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United States v. Hatahley

United States Court of Appeals for the Tenth Circuit
257 F.2d 920 (10th Cir. 1958)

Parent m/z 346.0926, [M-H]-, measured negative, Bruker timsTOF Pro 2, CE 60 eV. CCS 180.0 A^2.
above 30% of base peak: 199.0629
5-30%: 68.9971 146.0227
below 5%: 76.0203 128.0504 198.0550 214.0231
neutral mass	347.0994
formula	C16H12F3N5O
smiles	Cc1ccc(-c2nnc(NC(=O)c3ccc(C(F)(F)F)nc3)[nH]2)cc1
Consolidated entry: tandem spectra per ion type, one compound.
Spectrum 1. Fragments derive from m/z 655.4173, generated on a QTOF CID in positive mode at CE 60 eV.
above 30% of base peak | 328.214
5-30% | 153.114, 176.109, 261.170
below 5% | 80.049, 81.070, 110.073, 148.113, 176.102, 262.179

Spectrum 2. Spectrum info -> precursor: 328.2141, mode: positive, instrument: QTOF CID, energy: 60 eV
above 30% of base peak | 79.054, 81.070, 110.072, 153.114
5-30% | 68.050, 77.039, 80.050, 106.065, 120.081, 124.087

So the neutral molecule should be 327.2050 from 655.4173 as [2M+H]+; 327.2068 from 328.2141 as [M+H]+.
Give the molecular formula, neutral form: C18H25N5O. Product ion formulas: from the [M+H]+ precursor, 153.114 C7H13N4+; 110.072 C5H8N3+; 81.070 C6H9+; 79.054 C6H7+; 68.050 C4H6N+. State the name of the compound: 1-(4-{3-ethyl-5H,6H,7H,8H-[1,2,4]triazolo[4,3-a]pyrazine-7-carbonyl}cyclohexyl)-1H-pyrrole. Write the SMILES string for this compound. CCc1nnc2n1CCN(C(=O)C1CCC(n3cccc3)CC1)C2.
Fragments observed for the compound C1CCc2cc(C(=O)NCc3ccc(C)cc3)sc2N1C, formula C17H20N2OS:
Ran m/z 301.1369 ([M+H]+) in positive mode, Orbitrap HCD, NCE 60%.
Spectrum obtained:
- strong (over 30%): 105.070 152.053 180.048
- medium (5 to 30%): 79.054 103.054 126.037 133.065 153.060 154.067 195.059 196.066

Hatahley, et al. (plaintiffs), members of the Navajo tribe, brought suit against the United States (defendant) because federal agents wrongfully seized the plaintiffs’ horses and donkeys and had them sold to a horsemeat plant and glue factory. The plaintiffs did not prove the replacement cost of the animals, but claimed that they were specially trained and thus irreplaceable. The trial court therefore did not take into account replacement cost and rejected evidence of possible replacements in the area. Rather, relying on testimony, the trial court came up with an estimated value of the animals based on their trade value and awarded the plaintiffs $395 per taken animal. The trial court also awarded plaintiffs one-half of the decreased value of their herds of sheep, goats, and cattle as a result of the horses and donkeys being lost. This amount encompassed the plaintiffs’ losses from the time of seizure up to the last hearing in this case. Finally, the trial court awarded $3,500 to each plaintiff for pain and suffering. The United States appealed.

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